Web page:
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The recent speech by Bobby Jindal, Louisiana’s governor, has drawn a fair bit of attention. Conservatives would have you believe that it marks the start of real GOP reform; but the reality, as Andy Rosenthal says, is that Jindal wants to change the jingle in the commercial without changing the product.

And if you want a clear demonstration of that point, compare Jindal’s words and deeds. Here’s what he just said:

We must not be the party that simply protects the well off so they can keep their toys. We have to be the party that shows all Americans how they can thrive. We are the party whose ideas will help the middle class, and help more folks join the middle class. We are a populist party and need to make that clear.

And here’s what he recently did:

Louisiana Governor Bobby Jindal (R) recently rolled out a plan to replace his state’s personal income and corporate taxes with an increased sales tax. Such a move would shift taxes from the rich to the poor, who are disproportionately hit by the sales tax.

According to an analysis by the Institute on Taxation and Economic Policy, Jindal’s plan will raise taxes on the bottom 80 percent of Louisianians, while cutting them for the richest 1 percent:

– The bottom 80 percent of Louisianans in the income distribution would see a tax increase from repealing the personal and corporate income taxes and replacing them with a higher sales tax.

– The poorest 20 percent of taxpayers, those with an average income of $12,000, would see an average tax increase of $395, or 3.4 percent of their income, if no low income tax relief mechanism is offered.

– The middle 20 percent, those with an average income of $43,000, would see an average tax increase of $534, or 1.2 percent of their income.

– The largest beneficiaries of the tax proposal would be the top 1 percent—a group with an average income of well over $1 million. Louisianans in the top 1 percent would see an average tax cut of $25,423, or 2.3 percent of their income under the plan described above.

I guess there is some innovation here: finally, Republicans have stopped being the party that only want tax cuts, and have started becoming the party that wants to cut taxes for the rich while raising them on ordinary families. Populism!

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One political commentator quoted minority leader Cantors 'tweet' to his followers. The attitude demonstrated by the House will have the same 'Executive Office obstruction' tone as last year.

The Republican Party has no achievable goals other than to prove that their political agenda is more important than that of the President and the Senate.

It's a childish 'King of the Hill' game played daily in Washington, D.C.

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The truth is that I hated Obama’s first inaugural speech. To borrow a phrase from Barney Frank, it gave me a case of post-partisan depression. The new president was still thinking of himself as the man who could somehow end the political divide; and on policy substance, it was a VSP speech full of talk about hard choices and remarkably off-base at a time when highly expansionary fiscal and monetary policy were called for.

The second inaugural was much better. Maybe a bit lacking in poetry — but it was a clear acknowledgment that he faces an implacable, irrational opposition, together with a forceful defense of progressive values. In fact, Obama has never been this clear before about what he stands for.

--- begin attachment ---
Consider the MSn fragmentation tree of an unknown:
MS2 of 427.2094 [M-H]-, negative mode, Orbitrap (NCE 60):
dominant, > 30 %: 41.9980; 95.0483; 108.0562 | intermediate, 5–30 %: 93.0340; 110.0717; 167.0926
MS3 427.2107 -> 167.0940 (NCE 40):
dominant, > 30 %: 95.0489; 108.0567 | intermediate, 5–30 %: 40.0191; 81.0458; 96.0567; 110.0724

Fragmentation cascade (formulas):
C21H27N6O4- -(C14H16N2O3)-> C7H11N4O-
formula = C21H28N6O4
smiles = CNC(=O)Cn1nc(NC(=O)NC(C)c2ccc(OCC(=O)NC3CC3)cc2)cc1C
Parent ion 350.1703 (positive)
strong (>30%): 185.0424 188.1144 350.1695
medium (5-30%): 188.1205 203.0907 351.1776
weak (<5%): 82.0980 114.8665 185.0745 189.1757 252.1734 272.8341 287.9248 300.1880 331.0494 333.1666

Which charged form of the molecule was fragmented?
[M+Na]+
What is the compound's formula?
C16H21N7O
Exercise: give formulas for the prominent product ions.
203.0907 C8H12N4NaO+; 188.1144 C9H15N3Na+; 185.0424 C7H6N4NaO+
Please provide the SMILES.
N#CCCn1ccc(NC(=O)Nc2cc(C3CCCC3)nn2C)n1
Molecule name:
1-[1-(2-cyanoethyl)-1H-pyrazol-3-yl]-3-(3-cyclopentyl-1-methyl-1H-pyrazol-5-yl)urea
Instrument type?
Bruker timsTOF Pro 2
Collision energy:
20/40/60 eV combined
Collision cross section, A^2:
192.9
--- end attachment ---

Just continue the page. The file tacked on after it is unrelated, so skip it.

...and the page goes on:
What it means in terms of actual politics and policy is anyone’s guess, although my guess is not much: the GOP majority in the House will still block everything it can, and unless Democrats regain the House next year in a huge upset, that puts a lid on what can be achieved. Still, we’re starting off on the right note.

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Outdoor:

There are a great many democrat gun owners. So I will point to 1994 as to what will happen if we decide to go with gun control. If you truely want to reduce gun violence, you must evolve the society to remove the need for violence. This means education, social welfare, mental help for those who are the mentally weakest of us.

Fail to be more civilized, accept more acts of senseless violence and an increasing rate of it.

Now that we have taken care of the suicidal idea of gun control, we can discuss the other issues of conservatism being more about athoritism than freedom.

To tackle this, you ought to start out with the realisation that there is no true freedom but anarchy. The total lack of any limits or controls by another over you. This runs counter to civilization, so reality is that there are degrees to freedom.

We banned slavery 150 years ago, but people are still slaves to the economy and those who control the economy. Slavery never dies, it evolves into something else... Another form of control.

An employer controls the health of their employees through the pay they give. Mass media controls our spending habits through the promotion of trends. Religion simply is control through the fear of retribution brought by a force we cannot comperhand. (personally I see such fear of a vengeful god as simple mindedness. Blood gods are weaklings who gain strength through fear, not willful obedeance and mutual love/understanding/respect)

In reality, the conservative ideals are born of of ignorance. Ignorance which causes the rejection of civilization. This is why the conservatives are both anti education and anti abortion. They do not understand science well enough to care to understand the hypicoracy of protecting life until it is born and then saying its a hardnock life.

Do all conservatives follow the same patteranse? No. In any given system. You have variations and degrees. So one can it say that all conservatives are one thing or another... But those who aren't the typical conservative are too silent for civilization to be made stronger. (namely where education is concerned)